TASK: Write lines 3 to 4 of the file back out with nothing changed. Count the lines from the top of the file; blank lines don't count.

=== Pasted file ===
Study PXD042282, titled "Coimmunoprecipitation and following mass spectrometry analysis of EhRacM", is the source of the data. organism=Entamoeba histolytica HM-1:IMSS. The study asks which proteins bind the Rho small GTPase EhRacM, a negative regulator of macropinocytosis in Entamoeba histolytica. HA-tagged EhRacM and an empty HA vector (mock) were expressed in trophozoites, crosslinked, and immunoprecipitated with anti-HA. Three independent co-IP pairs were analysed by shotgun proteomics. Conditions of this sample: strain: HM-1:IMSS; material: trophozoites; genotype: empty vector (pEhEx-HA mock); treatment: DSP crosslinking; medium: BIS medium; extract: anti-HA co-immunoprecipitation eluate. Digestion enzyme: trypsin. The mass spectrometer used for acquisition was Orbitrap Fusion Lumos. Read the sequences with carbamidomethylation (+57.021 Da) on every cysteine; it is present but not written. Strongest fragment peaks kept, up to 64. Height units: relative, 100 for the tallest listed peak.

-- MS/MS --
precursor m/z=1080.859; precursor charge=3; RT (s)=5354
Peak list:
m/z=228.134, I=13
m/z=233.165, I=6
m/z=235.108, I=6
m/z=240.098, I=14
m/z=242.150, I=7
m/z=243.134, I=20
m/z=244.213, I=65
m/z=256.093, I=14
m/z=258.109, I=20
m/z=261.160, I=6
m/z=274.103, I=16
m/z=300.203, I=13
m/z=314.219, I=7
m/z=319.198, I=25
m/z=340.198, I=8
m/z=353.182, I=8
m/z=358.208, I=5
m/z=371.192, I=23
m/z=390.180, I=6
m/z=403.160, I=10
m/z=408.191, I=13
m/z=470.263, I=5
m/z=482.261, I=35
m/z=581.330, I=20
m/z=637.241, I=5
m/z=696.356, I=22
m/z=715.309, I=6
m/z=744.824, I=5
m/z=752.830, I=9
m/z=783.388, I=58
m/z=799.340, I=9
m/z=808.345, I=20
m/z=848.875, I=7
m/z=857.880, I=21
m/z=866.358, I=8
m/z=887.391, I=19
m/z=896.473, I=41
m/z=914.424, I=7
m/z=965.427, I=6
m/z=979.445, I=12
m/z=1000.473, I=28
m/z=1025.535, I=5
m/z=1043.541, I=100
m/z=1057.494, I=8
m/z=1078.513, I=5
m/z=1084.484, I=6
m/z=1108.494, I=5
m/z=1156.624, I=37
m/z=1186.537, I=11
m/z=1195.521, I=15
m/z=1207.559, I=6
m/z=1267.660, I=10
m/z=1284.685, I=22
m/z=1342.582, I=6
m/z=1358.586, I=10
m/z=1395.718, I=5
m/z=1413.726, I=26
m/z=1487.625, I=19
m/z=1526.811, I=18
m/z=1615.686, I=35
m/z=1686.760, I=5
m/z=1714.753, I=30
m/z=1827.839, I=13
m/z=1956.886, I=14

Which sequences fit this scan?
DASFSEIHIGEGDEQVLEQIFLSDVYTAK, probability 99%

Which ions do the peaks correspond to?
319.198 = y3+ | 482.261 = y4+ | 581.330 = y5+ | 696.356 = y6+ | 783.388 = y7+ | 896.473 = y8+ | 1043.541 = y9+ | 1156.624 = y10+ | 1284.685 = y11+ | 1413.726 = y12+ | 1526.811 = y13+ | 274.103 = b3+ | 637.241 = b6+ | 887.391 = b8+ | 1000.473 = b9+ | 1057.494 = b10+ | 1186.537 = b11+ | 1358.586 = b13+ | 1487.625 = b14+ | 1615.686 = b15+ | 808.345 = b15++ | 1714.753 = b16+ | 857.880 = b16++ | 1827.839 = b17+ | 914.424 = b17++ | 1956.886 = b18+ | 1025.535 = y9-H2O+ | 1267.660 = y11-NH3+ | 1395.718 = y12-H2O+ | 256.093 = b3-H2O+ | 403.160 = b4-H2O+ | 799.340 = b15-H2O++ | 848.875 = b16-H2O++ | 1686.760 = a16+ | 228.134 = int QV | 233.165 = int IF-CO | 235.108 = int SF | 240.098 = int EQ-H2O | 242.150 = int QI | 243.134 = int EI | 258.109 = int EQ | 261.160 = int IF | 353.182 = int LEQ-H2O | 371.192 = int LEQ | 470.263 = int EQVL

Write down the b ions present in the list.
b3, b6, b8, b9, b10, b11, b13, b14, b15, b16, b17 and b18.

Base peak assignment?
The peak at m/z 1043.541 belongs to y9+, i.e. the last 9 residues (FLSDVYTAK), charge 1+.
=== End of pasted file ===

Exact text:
precursor m/z=1080.859; precursor charge=3; RT (s)=5354
Peak list: